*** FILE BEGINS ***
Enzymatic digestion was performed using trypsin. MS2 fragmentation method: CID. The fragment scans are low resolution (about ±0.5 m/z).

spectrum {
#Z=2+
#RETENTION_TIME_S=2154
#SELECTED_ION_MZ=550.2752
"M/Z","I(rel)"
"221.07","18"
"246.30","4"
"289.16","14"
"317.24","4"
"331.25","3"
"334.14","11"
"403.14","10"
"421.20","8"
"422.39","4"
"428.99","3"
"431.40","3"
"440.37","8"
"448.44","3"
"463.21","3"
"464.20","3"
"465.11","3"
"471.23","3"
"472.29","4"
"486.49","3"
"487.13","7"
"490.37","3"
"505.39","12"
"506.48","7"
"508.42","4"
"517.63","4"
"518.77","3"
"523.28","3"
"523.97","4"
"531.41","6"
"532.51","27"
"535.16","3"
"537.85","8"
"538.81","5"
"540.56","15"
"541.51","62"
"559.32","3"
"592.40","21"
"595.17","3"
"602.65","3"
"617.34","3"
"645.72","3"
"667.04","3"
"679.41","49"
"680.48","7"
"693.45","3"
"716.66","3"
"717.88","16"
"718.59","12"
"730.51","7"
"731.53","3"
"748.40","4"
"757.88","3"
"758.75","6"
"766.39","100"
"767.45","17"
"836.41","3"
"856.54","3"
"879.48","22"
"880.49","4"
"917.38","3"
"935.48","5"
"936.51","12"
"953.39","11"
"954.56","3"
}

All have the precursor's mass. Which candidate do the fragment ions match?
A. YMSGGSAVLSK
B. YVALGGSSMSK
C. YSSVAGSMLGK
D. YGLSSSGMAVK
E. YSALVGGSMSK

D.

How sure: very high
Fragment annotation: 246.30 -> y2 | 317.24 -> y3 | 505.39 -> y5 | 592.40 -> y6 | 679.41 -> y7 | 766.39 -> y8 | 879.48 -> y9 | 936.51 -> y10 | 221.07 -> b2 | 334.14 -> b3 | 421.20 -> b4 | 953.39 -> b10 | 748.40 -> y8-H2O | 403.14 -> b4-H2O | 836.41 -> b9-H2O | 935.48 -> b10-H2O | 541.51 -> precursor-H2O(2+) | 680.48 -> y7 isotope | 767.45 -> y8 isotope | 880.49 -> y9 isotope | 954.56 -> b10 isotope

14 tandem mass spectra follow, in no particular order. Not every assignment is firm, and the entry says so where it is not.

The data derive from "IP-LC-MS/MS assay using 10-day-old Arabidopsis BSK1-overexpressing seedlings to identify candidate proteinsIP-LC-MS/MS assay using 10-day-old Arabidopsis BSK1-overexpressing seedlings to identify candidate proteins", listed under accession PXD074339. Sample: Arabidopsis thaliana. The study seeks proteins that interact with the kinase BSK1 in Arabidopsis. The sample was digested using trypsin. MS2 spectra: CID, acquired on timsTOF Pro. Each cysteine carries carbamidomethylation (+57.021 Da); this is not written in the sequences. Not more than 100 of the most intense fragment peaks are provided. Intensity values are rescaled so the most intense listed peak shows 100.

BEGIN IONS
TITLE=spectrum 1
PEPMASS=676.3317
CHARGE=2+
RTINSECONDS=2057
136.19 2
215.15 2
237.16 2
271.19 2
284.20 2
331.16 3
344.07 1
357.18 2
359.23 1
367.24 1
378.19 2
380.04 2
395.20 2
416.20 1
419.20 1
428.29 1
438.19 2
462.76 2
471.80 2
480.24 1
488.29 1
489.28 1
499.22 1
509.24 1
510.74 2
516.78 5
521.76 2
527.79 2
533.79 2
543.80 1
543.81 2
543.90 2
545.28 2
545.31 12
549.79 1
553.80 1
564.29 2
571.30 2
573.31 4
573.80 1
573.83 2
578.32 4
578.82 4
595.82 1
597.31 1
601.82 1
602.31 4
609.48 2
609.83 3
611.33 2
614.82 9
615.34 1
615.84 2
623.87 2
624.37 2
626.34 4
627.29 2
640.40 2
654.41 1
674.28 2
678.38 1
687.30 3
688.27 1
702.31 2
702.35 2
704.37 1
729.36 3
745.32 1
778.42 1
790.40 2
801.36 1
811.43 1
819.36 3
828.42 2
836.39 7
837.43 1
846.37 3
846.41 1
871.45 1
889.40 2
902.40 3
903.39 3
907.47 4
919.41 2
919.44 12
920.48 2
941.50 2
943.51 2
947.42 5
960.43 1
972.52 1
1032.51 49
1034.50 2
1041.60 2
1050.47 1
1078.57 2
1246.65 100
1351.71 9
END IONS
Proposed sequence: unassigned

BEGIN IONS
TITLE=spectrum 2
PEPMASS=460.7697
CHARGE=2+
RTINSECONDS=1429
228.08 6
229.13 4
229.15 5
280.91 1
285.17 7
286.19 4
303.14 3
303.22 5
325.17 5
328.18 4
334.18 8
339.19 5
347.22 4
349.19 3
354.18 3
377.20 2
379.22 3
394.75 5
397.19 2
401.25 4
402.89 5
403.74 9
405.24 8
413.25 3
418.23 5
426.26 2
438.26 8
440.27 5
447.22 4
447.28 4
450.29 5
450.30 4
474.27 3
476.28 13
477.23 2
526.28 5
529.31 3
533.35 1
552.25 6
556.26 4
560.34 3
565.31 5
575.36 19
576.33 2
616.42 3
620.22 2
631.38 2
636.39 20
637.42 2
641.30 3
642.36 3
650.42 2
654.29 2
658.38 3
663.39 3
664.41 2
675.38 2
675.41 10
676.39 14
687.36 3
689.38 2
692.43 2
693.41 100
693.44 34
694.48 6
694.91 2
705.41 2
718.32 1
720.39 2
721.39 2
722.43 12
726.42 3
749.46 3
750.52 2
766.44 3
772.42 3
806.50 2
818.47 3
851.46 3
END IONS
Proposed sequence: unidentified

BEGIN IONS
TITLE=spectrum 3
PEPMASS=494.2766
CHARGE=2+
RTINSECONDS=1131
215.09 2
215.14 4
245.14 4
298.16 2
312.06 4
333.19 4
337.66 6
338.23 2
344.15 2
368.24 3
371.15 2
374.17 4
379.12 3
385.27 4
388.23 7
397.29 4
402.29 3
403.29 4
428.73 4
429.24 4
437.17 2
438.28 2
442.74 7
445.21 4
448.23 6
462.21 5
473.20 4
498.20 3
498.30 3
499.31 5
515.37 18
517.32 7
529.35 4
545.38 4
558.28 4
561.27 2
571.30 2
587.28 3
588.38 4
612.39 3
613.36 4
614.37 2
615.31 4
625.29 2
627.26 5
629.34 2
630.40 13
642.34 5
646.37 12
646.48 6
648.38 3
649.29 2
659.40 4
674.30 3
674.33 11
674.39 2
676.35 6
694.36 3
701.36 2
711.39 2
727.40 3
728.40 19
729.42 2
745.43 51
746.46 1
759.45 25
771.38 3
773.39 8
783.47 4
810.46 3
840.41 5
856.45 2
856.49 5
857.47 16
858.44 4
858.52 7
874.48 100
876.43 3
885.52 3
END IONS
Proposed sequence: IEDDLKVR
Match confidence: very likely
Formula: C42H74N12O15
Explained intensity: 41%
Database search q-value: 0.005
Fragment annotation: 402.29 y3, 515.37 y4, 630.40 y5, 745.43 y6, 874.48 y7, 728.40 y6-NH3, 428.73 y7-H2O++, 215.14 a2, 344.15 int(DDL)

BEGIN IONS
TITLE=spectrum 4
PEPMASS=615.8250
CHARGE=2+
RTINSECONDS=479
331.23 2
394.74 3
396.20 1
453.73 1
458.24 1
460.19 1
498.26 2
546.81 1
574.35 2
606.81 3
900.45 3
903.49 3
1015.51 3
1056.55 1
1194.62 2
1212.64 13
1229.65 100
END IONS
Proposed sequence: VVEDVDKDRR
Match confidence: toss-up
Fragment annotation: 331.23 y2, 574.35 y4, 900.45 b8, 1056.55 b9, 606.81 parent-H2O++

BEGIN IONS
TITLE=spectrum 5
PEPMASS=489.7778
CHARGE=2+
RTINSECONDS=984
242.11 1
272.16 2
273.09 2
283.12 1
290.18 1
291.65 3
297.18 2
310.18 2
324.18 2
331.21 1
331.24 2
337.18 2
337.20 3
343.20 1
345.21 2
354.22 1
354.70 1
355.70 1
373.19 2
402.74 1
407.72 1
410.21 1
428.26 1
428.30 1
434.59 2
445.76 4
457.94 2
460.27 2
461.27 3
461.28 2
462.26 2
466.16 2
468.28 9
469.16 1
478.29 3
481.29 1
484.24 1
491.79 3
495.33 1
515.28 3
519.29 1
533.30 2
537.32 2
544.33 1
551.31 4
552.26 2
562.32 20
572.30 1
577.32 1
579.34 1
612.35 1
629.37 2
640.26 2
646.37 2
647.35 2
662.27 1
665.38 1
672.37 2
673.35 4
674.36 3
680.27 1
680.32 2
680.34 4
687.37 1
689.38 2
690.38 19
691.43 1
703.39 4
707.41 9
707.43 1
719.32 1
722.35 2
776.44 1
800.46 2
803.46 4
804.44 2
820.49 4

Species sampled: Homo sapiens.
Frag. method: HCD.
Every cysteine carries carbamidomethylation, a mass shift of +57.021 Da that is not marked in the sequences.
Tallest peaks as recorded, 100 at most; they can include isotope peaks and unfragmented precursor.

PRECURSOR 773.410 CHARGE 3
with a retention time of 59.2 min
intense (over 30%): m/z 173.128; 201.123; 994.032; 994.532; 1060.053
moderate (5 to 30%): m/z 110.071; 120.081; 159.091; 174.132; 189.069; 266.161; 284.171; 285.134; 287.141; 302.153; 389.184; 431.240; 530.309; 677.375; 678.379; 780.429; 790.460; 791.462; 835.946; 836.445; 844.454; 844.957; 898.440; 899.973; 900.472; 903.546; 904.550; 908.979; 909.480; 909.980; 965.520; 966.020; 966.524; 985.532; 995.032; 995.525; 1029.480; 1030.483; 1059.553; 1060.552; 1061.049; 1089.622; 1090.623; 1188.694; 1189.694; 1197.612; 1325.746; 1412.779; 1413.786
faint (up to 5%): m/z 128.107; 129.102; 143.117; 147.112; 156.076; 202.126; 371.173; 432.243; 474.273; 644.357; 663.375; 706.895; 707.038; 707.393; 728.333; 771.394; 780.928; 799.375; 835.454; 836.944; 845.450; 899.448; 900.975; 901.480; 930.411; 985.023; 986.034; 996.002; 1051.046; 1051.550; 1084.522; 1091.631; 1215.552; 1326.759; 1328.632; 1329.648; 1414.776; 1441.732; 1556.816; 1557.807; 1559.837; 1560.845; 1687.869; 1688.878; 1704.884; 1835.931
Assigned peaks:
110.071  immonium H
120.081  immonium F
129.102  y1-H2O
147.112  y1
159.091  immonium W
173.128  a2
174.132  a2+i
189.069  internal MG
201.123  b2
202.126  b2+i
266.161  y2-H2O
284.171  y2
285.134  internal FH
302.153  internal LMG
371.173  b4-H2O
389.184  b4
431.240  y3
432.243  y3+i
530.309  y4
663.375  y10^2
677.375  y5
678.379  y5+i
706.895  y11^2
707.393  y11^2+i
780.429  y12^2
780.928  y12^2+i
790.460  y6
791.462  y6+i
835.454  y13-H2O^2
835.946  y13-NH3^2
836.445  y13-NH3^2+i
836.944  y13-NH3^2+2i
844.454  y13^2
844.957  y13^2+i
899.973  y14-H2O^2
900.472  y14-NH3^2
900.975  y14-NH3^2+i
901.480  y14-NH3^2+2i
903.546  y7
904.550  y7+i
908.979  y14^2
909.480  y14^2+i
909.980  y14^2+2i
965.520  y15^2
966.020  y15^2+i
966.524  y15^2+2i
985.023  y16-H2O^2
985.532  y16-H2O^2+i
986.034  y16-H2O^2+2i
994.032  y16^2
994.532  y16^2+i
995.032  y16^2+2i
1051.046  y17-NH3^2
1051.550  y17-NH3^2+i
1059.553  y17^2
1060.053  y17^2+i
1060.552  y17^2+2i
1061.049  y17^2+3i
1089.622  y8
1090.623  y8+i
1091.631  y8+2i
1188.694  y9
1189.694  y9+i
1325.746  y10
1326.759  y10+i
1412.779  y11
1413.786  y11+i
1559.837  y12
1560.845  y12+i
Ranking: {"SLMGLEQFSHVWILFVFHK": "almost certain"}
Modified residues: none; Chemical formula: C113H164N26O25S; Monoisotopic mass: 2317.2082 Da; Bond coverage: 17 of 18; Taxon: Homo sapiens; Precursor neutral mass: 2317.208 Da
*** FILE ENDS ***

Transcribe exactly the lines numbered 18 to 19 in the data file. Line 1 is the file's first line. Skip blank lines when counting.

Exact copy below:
"440.37","8"
"448.44","3"